Referee Whistle: How to Broadcast the Presidential Debates

The dominant feeling that flushed over me at the end of last nights’ debate was: I am embarrassed to be an American.

This is the state of our democracy. A mediocre moderator unable to guide a fork-tongued crank and a genial befuddler through any meaningful discourse beyond the overriding message that we are clearly in deep trouble.

For worse or worser, these two old white men intent upon atrocious teenage behavior are the two options between which the United States’ electorate must choose to be President. Since they refuse to act with the dignity the office deserves, it is incumbent upon the Commission on Presidential Debates and the broadcast networks, to present the debates in a manner that might offer us voters at least some modicum of useful information. Not changes to the rules (which had already been agreed to by both sides, and then rampaged over in real time). Two simple changes in how the debates themselves are transmitted to viewers:

  1. Silence everyone’s microphone except during his designated airtime. Silence both candidates while a question is being asked. Silence the opposition candidate during one person’s two-minute response, then flip for the rebuttal. The only time that the viewing audience should hear both candidates at the same time is when both candidates are ‘supposed’ to be allowed to talk at, over, and through each other.
  2. Show on screen only the person who is speaking. During each candidate’s designated time, show only that candidate. And vice-versa. This will save the folks at home the excruciating facial antics of the candidate who is supposed to be silent. Use the ‘split-screen’ only during time when both candidates are allowed to be speaking.

Are these changes petty and adolescent? You bet. But for those of us who look to the debates as a way to measure each man and his positions so that we can execute our responsibility and vote as informed citizens, these changes might provide us more actual substance with less of the inflated, interruptive rancor we witnessed last night.

About paulefallon

Greetings reader. I am a writer, architect, cyclist and father from Cambridge, MA. My primary blog, theawkwardpose.com is an archive of all my published writing. The title refers to a sequence of three yoga positions that increase focus and build strength by shifting the body’s center of gravity. The objective is balance without stability. My writing addresses opposing tension in our world, and my attempt to find balance through understanding that opposition. During 2015-2106 I am cycling through all 48 mainland United States and asking the question "How will we live tomorrow?" That journey is chronicled in a dedicated blog, www.howwillwelivetomorrw.com, that includes personal writing related to my adventure as well as others' responses to my question. Thank you for visiting.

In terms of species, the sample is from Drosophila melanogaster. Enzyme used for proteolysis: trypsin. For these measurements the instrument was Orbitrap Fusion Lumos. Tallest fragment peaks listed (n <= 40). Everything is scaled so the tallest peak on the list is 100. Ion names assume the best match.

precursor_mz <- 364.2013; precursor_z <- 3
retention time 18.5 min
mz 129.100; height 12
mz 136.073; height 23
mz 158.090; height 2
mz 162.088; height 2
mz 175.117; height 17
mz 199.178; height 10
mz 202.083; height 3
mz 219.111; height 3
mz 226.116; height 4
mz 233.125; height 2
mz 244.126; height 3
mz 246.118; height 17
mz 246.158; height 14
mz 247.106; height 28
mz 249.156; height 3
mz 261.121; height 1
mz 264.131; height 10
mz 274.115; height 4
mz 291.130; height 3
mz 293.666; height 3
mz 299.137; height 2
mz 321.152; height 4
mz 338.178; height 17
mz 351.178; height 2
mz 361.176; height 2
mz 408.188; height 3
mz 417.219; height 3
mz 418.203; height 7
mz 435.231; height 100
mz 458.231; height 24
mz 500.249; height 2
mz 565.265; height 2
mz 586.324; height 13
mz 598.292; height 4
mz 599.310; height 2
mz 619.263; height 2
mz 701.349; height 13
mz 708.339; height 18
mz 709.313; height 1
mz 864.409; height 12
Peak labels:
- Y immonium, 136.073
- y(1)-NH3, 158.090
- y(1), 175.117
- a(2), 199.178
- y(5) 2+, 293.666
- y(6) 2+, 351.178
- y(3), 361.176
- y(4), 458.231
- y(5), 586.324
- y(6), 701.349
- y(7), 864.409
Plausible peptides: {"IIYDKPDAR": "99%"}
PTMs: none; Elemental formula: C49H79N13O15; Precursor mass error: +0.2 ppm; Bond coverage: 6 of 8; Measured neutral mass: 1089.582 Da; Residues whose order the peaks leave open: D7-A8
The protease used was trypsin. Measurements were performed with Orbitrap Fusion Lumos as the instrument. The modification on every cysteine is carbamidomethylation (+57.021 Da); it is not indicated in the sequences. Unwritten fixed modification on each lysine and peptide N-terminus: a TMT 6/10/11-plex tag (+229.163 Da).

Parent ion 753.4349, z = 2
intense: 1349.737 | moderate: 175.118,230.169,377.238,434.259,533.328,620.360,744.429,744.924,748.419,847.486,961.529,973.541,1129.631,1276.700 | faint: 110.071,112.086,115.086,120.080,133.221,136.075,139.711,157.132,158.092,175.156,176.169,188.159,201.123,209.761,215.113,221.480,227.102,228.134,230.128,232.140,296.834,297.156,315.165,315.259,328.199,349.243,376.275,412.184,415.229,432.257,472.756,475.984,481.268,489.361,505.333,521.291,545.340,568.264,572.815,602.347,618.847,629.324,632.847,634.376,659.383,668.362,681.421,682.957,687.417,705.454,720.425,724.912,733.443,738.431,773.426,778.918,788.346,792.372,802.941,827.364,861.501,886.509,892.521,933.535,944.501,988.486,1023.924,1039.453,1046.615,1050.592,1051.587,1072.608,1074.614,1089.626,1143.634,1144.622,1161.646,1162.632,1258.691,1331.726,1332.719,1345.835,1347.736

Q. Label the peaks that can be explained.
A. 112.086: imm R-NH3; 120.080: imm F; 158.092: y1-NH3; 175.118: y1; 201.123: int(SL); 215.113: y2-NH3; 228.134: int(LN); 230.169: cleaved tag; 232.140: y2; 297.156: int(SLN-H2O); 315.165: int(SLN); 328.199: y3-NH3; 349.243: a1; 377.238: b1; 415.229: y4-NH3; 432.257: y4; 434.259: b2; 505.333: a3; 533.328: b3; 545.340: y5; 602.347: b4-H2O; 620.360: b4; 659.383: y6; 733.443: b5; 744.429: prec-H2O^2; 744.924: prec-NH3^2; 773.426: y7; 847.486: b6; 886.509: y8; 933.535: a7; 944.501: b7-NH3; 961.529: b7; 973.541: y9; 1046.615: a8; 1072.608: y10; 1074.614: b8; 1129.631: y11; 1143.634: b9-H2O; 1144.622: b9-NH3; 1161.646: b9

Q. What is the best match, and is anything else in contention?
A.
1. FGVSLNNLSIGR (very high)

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4 Responses to Referee Whistle: How to Broadcast the Presidential Debates

  1. YB says:

    That was painful. I follow Dan Rather on twitter who said: “I have seen a lot in my 60-plus years as a reporter. But I have never seen anything quite like what took place tonight. Instead of having answers at this point, I am left with one question: Really???”

    Not quite a succinct as “that was a shitshow” but as an American I felt empty and exhausted after the debate. My only hope is that everyone has pretty much decided who they are voting for. Anyone who says they are on the fence is probably just trying to conceal that they are voting for Trump. I have a gut feeling of optimism, but I also had that same feeling in 2016. Hoping the America I grew up with will show up and vote.

    Nice to read your post Paul and I hope all is well with you in spite of “gestures widely at everything.”

  2. paulefallon says:

    Thanks for reading and sharing your reply. And yes, let’s all vote

  3. Scott Stine says:

    Also your words and compelling: “If Haiti is a country of teenagers, the United States is a country of spoiled brats. We have forgotten that our beautiful country with its bountiful resources and enlightened form of government requires a diligent, educated, involved citizenry to remain strong. Instead of engaging a rapidly globalized world, we are slipping in education, in competitiveness, and in stature… When Rome burned, Nero at least made beautiful music; all we make is partisan noise.” (Fallon, “Architecture by Moonlight,” 223)

  4. paulefallon says:

    Thank you Scott, for being a regular reader in all of my formats! Hope you are well.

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